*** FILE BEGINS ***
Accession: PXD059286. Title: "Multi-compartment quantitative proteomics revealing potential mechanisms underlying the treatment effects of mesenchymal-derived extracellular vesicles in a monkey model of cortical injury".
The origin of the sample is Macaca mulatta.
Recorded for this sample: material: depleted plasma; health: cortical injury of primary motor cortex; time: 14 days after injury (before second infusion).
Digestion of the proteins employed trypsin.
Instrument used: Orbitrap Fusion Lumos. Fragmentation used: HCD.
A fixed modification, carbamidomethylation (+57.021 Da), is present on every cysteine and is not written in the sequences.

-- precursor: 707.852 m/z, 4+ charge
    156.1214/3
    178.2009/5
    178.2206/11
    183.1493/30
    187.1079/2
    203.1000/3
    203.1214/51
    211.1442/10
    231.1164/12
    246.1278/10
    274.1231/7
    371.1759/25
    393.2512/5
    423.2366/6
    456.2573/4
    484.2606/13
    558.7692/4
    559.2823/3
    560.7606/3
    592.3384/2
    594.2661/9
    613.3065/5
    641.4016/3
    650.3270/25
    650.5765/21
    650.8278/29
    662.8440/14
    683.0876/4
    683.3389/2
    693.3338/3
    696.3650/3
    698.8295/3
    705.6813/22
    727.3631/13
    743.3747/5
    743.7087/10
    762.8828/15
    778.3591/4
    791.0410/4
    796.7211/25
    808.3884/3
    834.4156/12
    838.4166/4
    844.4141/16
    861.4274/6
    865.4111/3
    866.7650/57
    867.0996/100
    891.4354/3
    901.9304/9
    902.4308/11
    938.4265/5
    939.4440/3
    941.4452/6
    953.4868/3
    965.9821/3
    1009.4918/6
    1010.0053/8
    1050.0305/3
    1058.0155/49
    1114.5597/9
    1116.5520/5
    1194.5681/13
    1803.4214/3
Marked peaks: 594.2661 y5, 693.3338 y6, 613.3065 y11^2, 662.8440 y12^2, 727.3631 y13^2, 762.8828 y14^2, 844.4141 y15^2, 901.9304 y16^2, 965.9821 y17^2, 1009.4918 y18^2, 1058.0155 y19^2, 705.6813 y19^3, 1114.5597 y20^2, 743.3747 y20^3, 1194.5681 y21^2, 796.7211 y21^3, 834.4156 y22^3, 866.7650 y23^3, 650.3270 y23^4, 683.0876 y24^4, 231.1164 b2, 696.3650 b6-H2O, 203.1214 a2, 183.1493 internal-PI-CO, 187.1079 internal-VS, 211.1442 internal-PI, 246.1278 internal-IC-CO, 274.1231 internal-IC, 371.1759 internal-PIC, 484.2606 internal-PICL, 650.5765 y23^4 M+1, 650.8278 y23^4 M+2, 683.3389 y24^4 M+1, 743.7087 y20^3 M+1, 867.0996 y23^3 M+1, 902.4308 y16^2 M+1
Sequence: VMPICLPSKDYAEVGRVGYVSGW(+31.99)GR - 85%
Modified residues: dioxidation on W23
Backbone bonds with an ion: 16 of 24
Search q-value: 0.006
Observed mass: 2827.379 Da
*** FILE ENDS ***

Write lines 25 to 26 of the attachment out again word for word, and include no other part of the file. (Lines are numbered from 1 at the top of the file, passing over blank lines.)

    559.2823/3
    560.7606/3